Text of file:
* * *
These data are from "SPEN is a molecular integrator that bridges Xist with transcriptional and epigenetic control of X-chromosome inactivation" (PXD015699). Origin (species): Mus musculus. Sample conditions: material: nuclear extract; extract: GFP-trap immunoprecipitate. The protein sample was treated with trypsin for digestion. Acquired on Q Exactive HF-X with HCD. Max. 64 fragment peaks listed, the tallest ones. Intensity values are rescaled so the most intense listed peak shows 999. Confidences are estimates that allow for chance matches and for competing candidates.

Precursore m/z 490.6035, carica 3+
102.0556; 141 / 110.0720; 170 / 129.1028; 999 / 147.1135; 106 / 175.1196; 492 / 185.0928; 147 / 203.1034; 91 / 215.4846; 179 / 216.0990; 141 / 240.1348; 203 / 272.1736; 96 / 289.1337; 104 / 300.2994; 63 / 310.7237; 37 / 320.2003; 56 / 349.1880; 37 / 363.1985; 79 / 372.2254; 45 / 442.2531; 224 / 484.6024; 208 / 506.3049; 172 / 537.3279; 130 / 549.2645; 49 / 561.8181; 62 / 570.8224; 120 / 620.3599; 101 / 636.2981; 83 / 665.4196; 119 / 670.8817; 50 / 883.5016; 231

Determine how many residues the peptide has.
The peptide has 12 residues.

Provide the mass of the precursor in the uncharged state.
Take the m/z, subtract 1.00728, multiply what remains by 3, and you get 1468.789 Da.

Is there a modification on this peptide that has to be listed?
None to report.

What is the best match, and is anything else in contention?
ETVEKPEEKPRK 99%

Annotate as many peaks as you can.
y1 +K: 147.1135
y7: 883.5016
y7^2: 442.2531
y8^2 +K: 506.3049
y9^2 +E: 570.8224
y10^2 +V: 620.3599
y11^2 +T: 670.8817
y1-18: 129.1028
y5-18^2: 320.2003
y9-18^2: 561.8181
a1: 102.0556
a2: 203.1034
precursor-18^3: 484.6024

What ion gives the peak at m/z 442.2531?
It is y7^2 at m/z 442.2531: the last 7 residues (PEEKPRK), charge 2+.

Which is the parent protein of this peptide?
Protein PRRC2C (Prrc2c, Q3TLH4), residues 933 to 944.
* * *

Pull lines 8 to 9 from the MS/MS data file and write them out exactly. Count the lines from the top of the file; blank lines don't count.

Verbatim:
Is there a modification on this peptide that has to be listed?
None to report.